Thekchen Chöling, Dharamsala, HP - After reaching the Tsuglagkhang and greeting members of the audience this morning, His Holiness the Dalai Lama stood on the throne and saluted the images of the Buddha, Avalokiteshvara and the Three Religious Kings of Tibet before sitting down. Chanting of the ‘Heart Sutra’ in Chinese followed the recitation of the Mangala Sutta in Pali.
“Years ago in Singapore,” His Holiness began, “I attended a ceremony at which elderly monks recited the ‘Heart Sutra’ in Chinese. I was much moved to think of how the teachings of the Buddha had once spread in China and wished to do whatever I could to help revive that tradition.
“More recently, I met Buddhist monks from several countries in Delhi. Having explained that I dislike formality and prefer to be open and straightforward, I told them I sometimes ask whether religion is still relevant in today’s world. My own feeling is that it is, because all religious traditions commend the virtues of compassion, something we all continue to need.
“Like animals we human beings have sensory consciousnesses, but we also have a marvellous intelligence on the basis of which we can achieve happiness. Most people, however, underestimate their mental potential and instead seek pleasure in sensory gratification. When the mind is disturbed, sensory pleasures will not set it at ease, but if you have peace of mind, whatever goes on outside you will be much less upsetting. We have to use our intelligence to the full.
“Cultivating concentration and insight resulting in wisdom is part of ancient Indian tradition. Other religious traditions recommend cultivating self-discipline, tolerance and so forth, but Buddhism specifically advises applying our intelligence to transform our minds. We all have the opportunity to use our intelligence to achieve happiness rather than making trouble.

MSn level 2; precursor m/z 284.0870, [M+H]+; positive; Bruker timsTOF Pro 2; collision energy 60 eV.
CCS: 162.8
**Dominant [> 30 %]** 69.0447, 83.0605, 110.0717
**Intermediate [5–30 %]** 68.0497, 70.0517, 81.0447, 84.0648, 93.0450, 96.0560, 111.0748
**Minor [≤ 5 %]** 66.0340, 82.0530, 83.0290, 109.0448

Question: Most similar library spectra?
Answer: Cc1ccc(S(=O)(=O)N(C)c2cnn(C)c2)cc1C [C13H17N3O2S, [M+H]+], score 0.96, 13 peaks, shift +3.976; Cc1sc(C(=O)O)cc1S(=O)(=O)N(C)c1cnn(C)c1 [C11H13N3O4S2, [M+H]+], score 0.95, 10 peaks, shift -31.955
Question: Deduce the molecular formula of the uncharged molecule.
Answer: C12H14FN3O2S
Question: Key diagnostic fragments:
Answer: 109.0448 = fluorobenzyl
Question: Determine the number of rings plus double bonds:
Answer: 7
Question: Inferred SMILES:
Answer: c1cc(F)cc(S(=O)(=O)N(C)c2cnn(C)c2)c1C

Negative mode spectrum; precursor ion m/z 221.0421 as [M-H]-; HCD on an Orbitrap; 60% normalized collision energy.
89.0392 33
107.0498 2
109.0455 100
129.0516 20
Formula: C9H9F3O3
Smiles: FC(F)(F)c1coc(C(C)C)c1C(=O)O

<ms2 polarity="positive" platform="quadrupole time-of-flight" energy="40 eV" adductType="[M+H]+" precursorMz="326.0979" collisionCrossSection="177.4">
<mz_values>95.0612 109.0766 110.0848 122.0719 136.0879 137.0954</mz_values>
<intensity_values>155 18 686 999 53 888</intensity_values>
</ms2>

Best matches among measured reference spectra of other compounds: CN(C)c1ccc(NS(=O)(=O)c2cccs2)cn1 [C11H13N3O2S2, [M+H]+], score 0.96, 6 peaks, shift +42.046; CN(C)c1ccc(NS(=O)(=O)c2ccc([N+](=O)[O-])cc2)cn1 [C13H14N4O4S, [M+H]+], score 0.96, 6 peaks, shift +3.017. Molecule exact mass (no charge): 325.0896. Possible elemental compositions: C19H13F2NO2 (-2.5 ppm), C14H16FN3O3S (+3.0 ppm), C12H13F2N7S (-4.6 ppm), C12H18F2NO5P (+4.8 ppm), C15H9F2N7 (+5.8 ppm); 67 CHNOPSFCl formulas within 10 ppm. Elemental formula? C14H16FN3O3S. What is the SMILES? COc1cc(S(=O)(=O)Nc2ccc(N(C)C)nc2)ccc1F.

“Meditation had a key role in ancient Indian psychology. There were spiritual practitioners who regarded the desire realm with its pains and pleasures as problematic, while the more rarefied form and formless realms accessed through meditative absorption were seen as peaceful and attractive. The Buddha saw the form and formless realms as being as problematic as the desire realm because beings within them were still subject to ignorance. He understood that realizing selflessness was the remedy. He saw that when ignorance is overcome, all remaining mental afflictions are overcome too.”
His Holiness observed that there are specific meditations to counter specific mental afflictions—contemplating repulsiveness, for example, is an antidote to attachmen—but the antidote to all mental afflictions is the realization of selflessness. He cited verses 224-226 of chapter six of ‘Entering into the Middle Way’ in praise of conventional and ultimate bodhichitta, which Nagarjuna describes as the source for the accumulation of merit and wisdom that ultimately give rise to the Truth and Form bodies of a Buddha.
And though illumined in their wisdom's light, the Bodhisattvas see
As clearly as a myrobalan fruit that rests upon their palm
The triple world as, from the first, unborn,
In terms of truth conventional, they move into cessation.
And though their minds rest constantly therein,
For those who drift, protectorless, they cultivate compassion.
Those born from Buddha's speech and those halfway to Buddhahood
Are henceforth overshadowed by their wisdom.
And like the king of swans, ahead of lesser birds they soar,
On broad white wings of relative and ultimate full spread.
And on the strength of virtue's mighty wind they fly
To gain the far and supreme shore, the oceanic qualities of Victory.
Taking up the text again, His Holiness resumed reading from where he stopped yesterday. Pausing here and there to comment and clarify he made steady progress. When he reached the end he urged his listeners to dedicate the merit of becoming acquainted with the profound view to enlightenment.
Before leaving the temple, His Holiness announced that tomorrow he will explain Je Tsongkhapa’s ‘Three Principal Aspects of the Path’ prior to giving the permission of Avalokiteshvara Who Liberates from the Lower Realms.